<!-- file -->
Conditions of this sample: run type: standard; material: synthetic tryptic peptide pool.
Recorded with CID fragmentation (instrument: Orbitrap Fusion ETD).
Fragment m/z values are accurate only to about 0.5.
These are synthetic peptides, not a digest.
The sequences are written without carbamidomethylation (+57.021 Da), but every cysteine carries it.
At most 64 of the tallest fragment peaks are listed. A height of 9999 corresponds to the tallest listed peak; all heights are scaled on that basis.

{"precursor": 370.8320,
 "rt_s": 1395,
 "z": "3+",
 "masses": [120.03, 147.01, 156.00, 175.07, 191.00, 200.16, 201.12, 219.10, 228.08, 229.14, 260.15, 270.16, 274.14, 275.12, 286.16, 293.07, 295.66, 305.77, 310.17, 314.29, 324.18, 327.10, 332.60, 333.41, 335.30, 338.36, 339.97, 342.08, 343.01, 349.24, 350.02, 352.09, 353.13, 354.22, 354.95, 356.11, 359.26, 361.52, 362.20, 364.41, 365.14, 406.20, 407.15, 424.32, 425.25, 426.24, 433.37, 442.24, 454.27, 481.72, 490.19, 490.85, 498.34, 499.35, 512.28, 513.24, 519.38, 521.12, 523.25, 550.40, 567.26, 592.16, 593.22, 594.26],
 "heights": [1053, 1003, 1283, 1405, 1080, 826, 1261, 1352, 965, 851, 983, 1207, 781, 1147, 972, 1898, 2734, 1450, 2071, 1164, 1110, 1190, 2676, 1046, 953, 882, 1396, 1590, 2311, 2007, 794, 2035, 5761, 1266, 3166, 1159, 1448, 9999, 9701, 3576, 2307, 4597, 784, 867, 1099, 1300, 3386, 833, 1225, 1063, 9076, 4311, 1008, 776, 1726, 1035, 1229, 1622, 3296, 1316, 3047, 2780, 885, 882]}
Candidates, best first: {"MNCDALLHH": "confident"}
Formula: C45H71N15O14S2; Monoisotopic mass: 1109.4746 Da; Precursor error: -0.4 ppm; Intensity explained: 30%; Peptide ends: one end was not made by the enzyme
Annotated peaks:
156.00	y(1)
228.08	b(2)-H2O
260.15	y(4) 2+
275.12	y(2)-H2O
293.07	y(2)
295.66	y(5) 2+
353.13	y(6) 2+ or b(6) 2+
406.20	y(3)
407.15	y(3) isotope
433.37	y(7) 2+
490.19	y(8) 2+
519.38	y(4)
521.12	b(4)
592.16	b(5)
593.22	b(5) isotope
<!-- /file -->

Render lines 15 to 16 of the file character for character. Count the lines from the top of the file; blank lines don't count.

156.00	y(1)
228.08	b(2)-H2O